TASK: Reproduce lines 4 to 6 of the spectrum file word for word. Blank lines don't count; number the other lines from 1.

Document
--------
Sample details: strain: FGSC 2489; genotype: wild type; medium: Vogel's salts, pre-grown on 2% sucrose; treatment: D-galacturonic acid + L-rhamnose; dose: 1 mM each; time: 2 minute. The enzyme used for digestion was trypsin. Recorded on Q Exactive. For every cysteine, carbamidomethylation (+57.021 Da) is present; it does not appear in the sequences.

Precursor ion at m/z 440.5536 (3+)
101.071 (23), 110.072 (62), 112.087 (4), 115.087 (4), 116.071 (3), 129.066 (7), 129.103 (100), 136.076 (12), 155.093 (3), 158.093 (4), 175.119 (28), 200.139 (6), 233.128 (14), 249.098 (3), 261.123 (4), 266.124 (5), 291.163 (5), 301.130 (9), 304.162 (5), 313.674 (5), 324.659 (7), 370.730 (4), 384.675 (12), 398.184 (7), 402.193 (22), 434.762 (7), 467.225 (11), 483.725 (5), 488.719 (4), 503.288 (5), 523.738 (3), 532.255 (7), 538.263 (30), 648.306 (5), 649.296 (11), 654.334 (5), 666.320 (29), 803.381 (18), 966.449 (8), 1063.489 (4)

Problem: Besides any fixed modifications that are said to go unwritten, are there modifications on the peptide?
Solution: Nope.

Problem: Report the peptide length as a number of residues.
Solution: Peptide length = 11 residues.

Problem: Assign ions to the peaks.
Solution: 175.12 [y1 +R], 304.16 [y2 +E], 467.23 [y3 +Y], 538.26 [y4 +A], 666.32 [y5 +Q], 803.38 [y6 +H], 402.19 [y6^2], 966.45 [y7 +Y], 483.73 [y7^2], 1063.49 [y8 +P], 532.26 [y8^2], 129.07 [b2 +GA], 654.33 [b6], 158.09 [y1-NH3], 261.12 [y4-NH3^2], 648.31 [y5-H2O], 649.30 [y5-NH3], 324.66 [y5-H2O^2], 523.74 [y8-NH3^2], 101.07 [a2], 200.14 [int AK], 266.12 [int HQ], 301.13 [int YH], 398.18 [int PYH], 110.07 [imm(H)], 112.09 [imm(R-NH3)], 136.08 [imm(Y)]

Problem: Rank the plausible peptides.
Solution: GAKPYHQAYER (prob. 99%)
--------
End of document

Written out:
Problem: Besides any fixed modifications that are said to go unwritten, are there modifications on the peptide?
Solution: Nope.

Problem: Report the peptide length as a number of residues.